Posted on 15/04/2021Comments Off on JUNE AUSTIN

When did you first attend the SODEM protest outside Parliament and why did you come? 

January 2019. I wanted to be be among like-minded individuals, make my voice heard and feel like I was making a difference. 

Roughly how old are you?


How frequently did you come and when was the last time you attended?

Not nearly as often as I would have liked! On average about every 4-6 weeks. Covid of course has made it all extremely difficult and my job in social care working with adults with learning disabilities meant that for the most part it was just too risky. The last time I attended then was September 2020. I hope to be back though when Covid is all over!    

How far from Westminster do you live and what was your travelling time?

I live and work in Surrey. The travelling time including the walk from Waterloo is about an hour and a half.  I work as cleaning supervisor in social care and so start work much earlier than most people. I would normally then take a half day off to go which for me meant finishing work between 10.30 and 11am. I got there in time for lunch and would normally leave between 6 and 7pm.     

What’s your favourite memory?

So many! The best for me though has to be the sing off between North Yorkshire and Cornwall. The six o’clock shouts were always good and of course the day that Boris Johnson became Prime Minister for the first time in July 2019 when we stood opposite the gates to No.10 booing. I will never forget the Super SODEM as well on January 30th 2020 the day before we left the EU, standing outside Parliament singing with all our flags lit up as the busses drove past.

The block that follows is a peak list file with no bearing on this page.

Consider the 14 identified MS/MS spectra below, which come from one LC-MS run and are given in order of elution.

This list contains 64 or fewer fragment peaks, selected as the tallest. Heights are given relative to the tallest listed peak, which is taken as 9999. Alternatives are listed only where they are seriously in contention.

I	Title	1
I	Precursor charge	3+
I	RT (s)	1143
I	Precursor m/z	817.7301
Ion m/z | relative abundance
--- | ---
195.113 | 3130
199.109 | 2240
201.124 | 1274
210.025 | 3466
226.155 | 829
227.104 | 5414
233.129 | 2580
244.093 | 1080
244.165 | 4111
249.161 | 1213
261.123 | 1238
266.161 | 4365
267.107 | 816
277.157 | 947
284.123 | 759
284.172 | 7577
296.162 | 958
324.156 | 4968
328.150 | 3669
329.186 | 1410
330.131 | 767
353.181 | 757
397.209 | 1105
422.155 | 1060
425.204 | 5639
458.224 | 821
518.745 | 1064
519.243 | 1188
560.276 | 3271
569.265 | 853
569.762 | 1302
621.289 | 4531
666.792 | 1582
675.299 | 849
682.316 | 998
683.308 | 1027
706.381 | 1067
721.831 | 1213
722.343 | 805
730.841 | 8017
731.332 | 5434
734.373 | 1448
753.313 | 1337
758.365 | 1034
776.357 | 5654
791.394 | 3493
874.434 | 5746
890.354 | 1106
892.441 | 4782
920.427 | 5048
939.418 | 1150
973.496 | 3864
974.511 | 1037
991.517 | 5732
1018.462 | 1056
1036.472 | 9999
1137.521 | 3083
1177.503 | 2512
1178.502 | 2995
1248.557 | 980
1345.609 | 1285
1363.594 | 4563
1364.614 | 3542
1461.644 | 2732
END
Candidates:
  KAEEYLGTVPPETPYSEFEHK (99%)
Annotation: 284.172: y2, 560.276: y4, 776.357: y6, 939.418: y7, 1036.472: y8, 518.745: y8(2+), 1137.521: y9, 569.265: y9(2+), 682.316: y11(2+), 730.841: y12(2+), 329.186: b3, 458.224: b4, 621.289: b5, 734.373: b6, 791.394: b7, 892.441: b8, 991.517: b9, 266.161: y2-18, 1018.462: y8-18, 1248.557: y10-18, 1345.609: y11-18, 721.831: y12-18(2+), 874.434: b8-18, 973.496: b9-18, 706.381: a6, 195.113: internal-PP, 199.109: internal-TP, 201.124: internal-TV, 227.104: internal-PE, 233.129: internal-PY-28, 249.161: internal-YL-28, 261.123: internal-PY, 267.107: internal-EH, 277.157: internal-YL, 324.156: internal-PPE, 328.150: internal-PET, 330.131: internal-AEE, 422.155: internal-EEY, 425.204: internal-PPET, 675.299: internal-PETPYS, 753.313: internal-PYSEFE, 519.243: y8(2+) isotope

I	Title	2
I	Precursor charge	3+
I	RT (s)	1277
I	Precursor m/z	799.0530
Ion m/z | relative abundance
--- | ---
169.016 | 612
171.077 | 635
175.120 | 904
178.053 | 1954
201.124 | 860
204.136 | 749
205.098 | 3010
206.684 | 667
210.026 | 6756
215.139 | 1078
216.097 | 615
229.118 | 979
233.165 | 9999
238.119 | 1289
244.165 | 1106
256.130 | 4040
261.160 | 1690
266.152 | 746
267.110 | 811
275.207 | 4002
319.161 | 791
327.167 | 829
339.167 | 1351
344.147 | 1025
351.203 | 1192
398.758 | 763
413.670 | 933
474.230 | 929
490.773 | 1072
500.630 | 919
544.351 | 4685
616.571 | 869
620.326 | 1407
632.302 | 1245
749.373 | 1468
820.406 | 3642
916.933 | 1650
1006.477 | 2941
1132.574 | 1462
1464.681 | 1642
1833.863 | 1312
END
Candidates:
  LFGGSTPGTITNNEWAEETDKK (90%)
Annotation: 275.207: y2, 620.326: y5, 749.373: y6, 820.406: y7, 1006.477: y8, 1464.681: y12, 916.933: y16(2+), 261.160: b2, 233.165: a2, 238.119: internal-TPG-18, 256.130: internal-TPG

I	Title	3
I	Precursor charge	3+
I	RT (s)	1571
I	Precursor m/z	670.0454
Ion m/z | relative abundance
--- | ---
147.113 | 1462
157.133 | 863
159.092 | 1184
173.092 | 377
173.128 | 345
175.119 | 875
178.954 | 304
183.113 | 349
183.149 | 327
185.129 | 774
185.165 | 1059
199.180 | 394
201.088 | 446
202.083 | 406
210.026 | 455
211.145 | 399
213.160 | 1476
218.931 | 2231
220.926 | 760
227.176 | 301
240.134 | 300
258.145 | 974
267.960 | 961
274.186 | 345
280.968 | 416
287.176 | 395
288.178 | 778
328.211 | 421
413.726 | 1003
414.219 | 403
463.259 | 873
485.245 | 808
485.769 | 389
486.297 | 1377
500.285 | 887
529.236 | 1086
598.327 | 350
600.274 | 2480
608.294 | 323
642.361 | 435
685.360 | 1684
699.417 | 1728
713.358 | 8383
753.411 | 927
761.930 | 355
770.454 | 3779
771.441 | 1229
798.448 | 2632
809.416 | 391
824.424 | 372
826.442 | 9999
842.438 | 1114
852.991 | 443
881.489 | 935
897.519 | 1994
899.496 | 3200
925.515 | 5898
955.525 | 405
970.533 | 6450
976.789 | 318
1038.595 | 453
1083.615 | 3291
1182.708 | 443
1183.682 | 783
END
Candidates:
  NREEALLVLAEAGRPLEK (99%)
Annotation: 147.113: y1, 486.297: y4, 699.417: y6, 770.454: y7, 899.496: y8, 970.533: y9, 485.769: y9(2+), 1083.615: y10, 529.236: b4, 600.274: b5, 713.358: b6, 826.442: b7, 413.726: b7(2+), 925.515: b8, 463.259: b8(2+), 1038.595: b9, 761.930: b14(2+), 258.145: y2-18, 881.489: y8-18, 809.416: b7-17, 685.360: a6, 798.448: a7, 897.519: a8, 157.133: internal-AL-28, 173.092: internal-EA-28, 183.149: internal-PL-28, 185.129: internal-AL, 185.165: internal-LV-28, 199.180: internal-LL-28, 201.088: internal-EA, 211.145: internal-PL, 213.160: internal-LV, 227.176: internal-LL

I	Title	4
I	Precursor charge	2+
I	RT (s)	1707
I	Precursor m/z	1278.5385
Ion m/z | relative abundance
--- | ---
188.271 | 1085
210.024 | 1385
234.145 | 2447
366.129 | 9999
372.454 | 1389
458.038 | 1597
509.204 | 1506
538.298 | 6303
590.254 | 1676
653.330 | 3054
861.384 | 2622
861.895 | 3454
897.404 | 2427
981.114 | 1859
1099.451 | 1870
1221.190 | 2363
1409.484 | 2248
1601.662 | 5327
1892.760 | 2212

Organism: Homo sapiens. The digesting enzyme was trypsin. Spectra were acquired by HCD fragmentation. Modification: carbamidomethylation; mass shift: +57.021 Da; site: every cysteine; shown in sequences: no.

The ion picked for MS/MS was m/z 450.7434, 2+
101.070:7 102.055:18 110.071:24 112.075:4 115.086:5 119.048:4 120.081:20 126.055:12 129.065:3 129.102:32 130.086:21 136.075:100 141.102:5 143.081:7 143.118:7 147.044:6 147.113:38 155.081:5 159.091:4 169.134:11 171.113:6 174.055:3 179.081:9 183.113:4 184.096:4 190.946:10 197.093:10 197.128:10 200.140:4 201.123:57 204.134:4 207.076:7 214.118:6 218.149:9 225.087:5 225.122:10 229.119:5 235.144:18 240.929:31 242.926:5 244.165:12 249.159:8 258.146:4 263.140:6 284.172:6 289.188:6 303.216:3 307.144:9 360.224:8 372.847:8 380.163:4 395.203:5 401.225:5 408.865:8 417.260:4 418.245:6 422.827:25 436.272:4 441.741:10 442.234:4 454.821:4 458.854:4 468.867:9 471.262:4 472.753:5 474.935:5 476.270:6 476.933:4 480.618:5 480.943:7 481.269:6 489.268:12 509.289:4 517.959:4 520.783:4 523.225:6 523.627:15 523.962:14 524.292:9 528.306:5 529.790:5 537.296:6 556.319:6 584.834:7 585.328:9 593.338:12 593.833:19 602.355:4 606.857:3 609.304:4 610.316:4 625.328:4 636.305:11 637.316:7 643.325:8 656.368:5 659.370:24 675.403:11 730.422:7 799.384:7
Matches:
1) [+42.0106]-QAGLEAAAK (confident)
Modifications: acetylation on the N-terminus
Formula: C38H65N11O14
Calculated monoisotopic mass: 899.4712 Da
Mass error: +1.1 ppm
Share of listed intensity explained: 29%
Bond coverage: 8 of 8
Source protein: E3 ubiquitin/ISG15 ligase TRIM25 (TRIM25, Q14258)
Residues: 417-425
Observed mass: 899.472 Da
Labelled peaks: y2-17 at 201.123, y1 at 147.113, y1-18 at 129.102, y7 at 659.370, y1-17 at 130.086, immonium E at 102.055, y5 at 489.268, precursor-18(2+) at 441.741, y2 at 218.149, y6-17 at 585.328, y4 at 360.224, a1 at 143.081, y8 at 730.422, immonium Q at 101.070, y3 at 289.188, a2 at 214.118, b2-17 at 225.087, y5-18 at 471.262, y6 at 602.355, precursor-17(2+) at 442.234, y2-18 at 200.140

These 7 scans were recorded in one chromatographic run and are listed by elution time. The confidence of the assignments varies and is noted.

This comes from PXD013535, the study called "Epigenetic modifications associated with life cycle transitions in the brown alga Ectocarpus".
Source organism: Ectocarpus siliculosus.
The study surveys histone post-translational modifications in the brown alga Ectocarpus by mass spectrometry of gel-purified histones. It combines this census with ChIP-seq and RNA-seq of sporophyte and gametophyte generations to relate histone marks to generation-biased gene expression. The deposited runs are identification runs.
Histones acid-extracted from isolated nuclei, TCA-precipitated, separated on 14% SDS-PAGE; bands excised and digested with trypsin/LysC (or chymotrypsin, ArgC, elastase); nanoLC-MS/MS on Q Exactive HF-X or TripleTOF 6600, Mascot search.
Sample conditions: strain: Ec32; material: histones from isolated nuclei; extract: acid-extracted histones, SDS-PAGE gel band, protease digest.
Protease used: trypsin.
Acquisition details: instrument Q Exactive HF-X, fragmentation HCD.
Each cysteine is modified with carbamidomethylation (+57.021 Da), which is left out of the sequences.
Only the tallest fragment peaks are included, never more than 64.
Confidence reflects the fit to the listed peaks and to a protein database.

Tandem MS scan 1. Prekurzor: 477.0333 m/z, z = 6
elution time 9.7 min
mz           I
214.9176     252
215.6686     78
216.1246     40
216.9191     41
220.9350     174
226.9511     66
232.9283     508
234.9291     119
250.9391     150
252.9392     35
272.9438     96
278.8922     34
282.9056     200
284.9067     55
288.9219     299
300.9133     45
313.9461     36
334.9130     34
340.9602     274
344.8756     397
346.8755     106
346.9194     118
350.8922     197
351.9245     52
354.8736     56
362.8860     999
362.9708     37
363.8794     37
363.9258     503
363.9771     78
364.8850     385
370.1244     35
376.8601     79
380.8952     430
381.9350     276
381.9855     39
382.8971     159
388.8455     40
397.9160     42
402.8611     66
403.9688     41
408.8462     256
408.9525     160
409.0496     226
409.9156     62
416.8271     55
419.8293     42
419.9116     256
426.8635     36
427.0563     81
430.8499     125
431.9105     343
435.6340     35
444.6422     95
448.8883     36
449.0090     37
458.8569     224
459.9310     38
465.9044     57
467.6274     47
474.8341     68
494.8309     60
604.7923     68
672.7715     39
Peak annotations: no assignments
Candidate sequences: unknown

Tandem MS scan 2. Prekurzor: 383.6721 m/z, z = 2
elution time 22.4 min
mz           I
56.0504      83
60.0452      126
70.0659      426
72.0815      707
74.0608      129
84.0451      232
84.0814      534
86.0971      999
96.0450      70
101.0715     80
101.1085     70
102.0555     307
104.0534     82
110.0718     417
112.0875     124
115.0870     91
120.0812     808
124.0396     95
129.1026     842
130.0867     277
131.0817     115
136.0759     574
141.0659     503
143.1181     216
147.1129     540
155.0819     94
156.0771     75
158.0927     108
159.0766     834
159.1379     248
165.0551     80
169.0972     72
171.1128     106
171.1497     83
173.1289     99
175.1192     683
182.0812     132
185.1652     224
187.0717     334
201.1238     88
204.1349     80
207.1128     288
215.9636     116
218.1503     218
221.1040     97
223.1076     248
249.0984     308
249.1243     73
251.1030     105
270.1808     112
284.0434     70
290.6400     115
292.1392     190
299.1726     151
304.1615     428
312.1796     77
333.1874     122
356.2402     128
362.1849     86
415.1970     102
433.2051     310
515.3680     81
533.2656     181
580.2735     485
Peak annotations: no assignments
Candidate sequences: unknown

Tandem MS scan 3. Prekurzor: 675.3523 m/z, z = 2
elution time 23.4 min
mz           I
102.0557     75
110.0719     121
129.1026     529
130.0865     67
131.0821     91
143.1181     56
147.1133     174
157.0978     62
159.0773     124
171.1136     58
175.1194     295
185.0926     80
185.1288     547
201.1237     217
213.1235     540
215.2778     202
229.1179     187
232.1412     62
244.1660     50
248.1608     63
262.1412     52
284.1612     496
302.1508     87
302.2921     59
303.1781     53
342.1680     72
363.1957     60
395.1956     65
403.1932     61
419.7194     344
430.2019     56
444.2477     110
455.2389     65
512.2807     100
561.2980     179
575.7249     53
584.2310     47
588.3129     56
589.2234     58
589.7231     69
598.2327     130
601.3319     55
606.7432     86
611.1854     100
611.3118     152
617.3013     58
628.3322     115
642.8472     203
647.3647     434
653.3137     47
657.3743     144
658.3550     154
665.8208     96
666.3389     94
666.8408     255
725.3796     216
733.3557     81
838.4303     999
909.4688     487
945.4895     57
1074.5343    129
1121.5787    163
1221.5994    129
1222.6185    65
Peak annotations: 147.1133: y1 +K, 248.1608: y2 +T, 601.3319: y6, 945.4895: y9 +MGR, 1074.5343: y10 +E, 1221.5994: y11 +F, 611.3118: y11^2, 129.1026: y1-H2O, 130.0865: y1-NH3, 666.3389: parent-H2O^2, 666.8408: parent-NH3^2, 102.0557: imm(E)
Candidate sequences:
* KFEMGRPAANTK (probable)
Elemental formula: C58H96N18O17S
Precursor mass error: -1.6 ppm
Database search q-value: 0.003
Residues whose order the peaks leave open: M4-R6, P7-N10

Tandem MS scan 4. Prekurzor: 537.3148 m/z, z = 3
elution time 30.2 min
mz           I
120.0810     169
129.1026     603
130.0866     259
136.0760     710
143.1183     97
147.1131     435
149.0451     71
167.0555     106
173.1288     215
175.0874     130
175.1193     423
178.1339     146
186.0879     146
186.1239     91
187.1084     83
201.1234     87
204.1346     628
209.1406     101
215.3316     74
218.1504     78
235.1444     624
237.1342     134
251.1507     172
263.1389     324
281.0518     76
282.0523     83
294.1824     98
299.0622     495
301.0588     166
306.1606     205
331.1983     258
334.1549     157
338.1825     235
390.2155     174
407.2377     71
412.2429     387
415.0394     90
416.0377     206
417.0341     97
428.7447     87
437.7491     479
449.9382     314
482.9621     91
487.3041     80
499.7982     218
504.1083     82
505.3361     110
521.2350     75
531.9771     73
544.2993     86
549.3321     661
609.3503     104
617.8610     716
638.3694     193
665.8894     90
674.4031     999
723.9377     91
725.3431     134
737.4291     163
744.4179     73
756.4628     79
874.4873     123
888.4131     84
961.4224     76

Tell me your story

Like a lot of people, before the vote I took most of the benefits of EU membership for granted and didn’t think much about it. It was obvious though to me that we would always be better off in, as no nation is an island and you need to cooperate with others, especially when they’re your neighbours. I work in social care with people from all over the world and see this as a very positive thing. It also meant that I was and am very aware of the damage this would and has done to the EU nationals whom I work with, many of whom are more than just work colleagues but also friends. To me then it became quite personal. It felt like an act of national self-harm which was completely irrational. Having gone on all the marches, signed petitions, written to my MP, called LBC and done many other things none of it seemed to make a difference, so I felt that if this didn’t help then standing outside Parliament with a big flag and shouting just might! It didn’t in the end, but it made me feel better and I made some great friends.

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